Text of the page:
WHO Warns of Increase in Strep A Infections Amongst Children in Europe
The World Health Organization in Europe has issued a statement requesting that European countries remain vigilant given the rise in the number of cases of invasive Group A streptococcal (iGAS) disease among children under 10 years of age. A number of countries in the European region including France, Ireland, the Netherlands, Spain, Sweden and the United Kingdom have indicated an increase in 2022, particularly since September.
Although investigations are ongoing, early typing data suggests that the surge of cases is not related to a specific or new strain, nor an increase in antibiotic resistance of GAS.
In rare cases, GAS bacteria can also cause a severe, life-threatening infection known as iGAS disease, which may manifest as bacteraemia, pneumonia, or skin and bone infection (cellulitis, osteomyelitis, necrotizing fasciitis). Children with viral infections such as varicella (chickenpox) or influenza are at higher risk of developing iGAS disease.
WHO/Europe and the European Centre for Disease Prevention and Control (ECDC) currently assess the risk for the general population posed by iGAS infection as low.
Since September, several deaths associated with iGAS disease in children under 10 have also been reported, including from France, Ireland, Spain and the United Kingdom. In France and the United Kingdom, the number of iGAS cases observed in children has been several-fold higher than pre-pandemic levels for the equivalent period of time.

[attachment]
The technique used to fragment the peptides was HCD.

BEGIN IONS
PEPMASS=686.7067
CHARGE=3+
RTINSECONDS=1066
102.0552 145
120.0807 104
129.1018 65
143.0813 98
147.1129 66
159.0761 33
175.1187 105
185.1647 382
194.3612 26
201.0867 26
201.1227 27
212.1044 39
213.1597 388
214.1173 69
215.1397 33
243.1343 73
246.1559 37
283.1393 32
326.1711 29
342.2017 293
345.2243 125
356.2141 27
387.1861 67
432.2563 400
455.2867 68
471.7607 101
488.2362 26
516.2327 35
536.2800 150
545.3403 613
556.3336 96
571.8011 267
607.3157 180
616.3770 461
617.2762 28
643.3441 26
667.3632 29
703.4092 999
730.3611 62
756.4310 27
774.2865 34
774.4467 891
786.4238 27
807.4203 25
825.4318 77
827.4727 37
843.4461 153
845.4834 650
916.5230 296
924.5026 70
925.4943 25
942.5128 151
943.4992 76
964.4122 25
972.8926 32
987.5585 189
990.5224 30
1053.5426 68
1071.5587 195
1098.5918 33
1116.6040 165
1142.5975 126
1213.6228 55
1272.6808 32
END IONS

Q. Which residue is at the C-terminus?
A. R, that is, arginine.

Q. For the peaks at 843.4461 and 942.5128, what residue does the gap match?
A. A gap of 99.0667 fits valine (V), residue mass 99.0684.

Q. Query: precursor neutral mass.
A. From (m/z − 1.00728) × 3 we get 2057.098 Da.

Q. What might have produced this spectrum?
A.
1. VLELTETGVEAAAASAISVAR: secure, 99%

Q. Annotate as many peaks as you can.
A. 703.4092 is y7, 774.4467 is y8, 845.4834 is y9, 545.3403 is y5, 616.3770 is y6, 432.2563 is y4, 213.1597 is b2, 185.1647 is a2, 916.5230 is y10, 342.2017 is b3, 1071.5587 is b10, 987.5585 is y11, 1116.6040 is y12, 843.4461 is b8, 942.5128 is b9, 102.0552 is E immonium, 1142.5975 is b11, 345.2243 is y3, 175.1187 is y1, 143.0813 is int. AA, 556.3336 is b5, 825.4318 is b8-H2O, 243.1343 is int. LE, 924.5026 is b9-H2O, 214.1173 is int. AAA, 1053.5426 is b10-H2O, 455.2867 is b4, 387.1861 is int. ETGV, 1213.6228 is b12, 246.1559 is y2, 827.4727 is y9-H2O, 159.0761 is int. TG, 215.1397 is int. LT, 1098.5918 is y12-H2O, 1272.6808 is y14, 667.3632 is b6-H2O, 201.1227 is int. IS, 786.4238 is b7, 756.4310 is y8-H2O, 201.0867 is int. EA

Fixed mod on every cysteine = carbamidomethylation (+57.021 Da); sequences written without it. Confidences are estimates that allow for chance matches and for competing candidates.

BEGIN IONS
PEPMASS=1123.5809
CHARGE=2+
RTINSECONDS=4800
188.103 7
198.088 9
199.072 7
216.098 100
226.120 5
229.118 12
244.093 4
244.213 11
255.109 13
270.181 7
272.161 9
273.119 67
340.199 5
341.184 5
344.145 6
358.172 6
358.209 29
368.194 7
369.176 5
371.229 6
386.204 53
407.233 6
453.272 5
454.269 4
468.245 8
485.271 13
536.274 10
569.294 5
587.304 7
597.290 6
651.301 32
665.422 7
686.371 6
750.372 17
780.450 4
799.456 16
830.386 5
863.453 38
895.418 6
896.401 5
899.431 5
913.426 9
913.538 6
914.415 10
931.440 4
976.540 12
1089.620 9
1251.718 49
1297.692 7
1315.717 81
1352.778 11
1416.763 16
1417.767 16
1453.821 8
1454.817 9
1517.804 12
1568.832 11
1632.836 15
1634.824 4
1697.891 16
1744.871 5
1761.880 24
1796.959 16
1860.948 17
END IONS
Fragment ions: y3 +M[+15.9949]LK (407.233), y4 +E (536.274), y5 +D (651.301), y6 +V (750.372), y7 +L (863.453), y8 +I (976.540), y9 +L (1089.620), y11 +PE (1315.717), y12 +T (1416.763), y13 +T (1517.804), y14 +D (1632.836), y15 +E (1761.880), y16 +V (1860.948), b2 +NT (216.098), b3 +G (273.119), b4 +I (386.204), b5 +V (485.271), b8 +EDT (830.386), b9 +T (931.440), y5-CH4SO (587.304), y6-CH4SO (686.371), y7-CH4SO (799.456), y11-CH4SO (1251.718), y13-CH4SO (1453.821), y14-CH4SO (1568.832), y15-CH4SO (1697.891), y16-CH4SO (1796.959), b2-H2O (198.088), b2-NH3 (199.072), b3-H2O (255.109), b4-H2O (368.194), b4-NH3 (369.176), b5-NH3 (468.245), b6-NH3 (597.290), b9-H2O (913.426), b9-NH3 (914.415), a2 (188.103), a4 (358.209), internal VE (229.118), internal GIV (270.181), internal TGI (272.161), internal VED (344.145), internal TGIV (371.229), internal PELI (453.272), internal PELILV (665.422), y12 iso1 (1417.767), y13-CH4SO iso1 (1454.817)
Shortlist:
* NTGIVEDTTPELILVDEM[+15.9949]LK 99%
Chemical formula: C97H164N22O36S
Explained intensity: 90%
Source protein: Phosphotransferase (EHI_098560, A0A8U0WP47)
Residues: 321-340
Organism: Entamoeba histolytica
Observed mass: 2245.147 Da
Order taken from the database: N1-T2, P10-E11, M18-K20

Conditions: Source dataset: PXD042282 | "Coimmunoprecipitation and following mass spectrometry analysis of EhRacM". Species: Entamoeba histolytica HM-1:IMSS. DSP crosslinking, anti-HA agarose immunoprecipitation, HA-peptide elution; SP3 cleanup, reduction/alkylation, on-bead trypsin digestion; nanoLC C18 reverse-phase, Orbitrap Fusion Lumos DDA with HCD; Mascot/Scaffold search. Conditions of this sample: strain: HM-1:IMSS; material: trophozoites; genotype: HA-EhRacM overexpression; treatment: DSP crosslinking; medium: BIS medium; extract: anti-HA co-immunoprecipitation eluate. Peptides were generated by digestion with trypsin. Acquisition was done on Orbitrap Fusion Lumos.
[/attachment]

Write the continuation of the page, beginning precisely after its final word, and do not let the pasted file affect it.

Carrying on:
The observed increases reported to WHO/Europe and the ECDC have followed a period of reduced incidence of infections with Group A Streptococcus during the COVID-19 pandemic.
According to the WHO it is likely that the increase in cases of iGAS disease in children is also associated with the recent increased circulation of respiratory viruses, including seasonal influenza and respiratory syncytial virus, as coinfection of viruses with GAS may increase the risk of iGAS disease.
Symptoms of the disease include sore throat, headache and fever, along with a fine, red rash (scarlet fever). GAS pharyngitis is diagnosed by rapid antigen detection test and/or bacterial culture, and is treated with antibiotics and supportive care.
Reducing the transmission of GAS will help to reduce the risk of severe iGAS infection. Early recognition of iGAS disease and prompt initiation of specific and supportive therapy for patients can be life-saving.
WHO Regional Director for Europe Dr. Hans Henri P. Kluge calls on countries to ‘increase vigilance to iGAS cases, especially when respiratory viruses are widely circulating in children’. ECDC Director Dr. Andrea Ammon notes that ‘iGAS cases can be managed easily if detected in a timely manner’.
WHO/Europe and ECDC is encouraging countries to undertake public health messaging to parents and guardians of young children. iGAS infections can present initially with non-specific symptoms such as fever, general tiredness, loss of appetite but, particularly in children, they can rapidly progress to severe disease. Parents and guardians should therefore be aware of worrisome symptoms and seek clinical advice and assessment if their child’s health is not improving.